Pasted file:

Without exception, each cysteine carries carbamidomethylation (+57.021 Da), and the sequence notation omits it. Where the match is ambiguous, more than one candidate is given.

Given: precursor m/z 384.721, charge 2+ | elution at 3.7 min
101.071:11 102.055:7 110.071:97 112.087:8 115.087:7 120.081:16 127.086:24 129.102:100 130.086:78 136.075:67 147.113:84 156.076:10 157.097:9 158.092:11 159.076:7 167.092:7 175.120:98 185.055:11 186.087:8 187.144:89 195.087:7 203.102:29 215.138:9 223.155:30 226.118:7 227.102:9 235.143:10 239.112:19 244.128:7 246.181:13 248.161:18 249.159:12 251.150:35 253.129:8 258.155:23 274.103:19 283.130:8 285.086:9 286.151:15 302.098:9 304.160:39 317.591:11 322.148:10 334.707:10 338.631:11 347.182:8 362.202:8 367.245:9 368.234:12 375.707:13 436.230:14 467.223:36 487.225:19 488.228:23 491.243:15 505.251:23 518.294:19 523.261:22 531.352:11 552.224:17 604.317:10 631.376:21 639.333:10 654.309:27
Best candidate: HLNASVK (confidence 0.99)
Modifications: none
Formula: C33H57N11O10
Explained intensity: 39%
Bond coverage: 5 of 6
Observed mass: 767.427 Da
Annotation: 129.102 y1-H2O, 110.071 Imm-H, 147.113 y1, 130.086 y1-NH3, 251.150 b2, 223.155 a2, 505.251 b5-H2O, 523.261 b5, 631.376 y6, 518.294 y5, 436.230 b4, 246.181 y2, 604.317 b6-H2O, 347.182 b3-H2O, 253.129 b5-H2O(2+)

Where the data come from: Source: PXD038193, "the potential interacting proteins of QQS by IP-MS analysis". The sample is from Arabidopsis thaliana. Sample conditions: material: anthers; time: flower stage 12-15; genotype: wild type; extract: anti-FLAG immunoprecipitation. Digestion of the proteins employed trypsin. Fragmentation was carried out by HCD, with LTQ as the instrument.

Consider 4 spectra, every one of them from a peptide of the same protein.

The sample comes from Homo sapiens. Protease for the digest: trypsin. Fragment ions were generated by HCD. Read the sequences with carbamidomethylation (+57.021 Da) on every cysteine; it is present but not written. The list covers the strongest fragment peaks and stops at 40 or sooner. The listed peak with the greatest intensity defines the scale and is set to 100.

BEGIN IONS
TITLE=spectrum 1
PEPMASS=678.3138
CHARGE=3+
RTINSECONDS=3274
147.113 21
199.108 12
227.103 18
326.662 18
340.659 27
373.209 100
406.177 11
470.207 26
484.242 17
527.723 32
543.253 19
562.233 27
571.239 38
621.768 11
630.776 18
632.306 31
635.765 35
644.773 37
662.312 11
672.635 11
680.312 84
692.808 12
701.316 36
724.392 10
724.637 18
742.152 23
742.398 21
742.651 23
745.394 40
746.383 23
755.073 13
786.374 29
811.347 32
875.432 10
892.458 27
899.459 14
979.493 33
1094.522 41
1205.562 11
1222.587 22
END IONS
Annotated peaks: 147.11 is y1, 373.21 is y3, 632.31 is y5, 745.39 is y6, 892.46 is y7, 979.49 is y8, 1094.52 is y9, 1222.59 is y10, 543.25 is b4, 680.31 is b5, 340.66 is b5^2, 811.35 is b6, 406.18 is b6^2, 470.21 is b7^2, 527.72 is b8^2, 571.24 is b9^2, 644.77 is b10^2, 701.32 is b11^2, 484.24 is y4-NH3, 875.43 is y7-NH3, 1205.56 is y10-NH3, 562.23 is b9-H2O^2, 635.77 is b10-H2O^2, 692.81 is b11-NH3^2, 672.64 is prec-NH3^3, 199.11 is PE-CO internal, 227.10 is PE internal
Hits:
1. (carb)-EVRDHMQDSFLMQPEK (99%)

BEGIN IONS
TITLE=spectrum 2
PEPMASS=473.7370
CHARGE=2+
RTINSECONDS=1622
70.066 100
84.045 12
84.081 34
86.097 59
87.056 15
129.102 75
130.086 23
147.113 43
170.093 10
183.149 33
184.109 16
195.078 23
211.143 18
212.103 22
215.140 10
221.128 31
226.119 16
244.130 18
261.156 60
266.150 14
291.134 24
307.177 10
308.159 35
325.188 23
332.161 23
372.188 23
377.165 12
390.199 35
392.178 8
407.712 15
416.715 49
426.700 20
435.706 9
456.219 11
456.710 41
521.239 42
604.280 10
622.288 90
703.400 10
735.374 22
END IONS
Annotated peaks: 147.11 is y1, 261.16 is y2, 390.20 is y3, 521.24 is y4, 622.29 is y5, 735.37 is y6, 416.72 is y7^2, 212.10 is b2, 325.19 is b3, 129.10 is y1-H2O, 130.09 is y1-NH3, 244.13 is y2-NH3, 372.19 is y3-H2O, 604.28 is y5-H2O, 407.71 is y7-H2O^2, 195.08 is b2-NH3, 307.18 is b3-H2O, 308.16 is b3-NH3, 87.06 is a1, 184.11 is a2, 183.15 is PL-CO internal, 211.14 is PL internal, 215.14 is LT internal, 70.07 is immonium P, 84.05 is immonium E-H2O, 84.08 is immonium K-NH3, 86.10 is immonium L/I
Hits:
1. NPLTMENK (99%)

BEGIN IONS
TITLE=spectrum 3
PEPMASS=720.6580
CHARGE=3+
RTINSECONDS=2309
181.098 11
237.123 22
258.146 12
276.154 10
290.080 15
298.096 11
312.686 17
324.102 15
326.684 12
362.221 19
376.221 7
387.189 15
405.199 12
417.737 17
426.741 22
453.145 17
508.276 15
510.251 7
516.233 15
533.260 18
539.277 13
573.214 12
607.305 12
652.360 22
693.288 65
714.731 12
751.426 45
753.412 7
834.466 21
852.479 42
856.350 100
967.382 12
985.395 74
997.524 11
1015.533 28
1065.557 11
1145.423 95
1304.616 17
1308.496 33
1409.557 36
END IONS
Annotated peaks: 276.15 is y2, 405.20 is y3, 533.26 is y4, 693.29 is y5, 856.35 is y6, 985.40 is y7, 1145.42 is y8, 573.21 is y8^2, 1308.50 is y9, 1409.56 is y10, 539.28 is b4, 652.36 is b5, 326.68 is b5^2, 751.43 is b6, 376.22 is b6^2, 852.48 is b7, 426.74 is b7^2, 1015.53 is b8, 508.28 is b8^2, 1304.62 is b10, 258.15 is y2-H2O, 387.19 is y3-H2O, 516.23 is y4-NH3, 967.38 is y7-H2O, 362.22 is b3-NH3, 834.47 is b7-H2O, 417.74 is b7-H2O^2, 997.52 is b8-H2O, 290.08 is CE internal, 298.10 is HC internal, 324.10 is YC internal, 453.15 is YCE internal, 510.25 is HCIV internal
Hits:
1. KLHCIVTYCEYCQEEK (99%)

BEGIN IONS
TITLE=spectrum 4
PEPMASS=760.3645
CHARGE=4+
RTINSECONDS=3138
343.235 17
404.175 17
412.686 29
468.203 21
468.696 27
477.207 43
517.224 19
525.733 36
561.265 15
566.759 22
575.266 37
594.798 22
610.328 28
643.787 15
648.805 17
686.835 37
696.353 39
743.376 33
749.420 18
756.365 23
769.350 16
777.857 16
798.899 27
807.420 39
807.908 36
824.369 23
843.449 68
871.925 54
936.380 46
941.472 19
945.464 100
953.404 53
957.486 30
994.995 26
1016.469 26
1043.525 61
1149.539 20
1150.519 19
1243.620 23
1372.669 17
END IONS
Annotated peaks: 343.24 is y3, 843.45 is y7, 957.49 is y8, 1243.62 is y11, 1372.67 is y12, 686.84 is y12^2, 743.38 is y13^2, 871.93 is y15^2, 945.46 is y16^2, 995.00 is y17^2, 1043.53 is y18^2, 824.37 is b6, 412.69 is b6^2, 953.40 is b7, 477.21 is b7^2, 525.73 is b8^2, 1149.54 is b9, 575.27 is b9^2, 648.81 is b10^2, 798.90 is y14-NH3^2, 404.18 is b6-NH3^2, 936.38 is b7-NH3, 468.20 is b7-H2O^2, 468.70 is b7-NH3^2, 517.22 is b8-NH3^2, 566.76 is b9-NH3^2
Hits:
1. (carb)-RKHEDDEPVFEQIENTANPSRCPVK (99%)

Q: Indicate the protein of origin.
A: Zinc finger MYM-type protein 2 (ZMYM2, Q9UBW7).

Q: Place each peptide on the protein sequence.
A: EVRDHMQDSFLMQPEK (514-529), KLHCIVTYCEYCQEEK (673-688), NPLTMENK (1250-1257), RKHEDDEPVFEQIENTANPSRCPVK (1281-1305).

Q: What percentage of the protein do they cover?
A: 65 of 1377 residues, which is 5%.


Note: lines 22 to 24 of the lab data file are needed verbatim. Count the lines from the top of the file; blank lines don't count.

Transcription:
326.662 18
340.659 27
373.209 100